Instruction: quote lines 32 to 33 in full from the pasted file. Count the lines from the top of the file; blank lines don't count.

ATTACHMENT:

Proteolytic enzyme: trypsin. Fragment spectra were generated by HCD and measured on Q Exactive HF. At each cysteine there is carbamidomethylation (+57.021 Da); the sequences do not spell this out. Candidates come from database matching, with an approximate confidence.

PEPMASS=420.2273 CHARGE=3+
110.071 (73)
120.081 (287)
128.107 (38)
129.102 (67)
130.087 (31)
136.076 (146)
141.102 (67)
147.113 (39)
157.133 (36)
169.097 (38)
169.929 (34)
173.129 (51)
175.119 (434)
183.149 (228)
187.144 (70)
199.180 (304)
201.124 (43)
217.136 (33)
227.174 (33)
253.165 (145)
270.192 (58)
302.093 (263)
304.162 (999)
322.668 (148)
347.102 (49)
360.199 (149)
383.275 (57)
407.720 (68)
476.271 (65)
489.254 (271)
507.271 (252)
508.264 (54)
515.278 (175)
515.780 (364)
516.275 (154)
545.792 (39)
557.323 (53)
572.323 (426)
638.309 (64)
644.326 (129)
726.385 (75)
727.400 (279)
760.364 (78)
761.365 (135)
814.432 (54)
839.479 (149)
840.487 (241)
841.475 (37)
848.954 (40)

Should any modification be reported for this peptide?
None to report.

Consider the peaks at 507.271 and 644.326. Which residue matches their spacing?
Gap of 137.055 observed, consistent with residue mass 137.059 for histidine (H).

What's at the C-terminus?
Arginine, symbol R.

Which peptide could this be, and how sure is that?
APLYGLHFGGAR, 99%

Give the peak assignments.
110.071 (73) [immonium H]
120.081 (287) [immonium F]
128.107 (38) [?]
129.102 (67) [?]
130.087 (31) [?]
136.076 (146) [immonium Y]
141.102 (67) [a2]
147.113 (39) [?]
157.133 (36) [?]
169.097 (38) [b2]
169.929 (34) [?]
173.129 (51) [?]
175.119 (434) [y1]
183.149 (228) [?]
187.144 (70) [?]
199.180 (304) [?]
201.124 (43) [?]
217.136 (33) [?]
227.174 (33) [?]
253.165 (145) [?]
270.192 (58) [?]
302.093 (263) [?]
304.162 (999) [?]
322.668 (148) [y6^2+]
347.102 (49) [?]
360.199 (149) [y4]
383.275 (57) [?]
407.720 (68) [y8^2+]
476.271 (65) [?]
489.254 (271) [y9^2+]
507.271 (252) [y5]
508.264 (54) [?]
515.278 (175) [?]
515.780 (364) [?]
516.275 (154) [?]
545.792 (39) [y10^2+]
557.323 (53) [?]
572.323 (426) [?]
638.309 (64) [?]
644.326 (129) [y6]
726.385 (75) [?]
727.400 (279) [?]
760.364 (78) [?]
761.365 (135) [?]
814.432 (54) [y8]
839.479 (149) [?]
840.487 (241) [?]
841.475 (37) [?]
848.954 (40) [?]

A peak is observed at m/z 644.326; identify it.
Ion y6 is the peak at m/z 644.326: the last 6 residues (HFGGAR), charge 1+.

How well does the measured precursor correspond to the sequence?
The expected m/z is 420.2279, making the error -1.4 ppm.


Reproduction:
489.254 (271)
507.271 (252)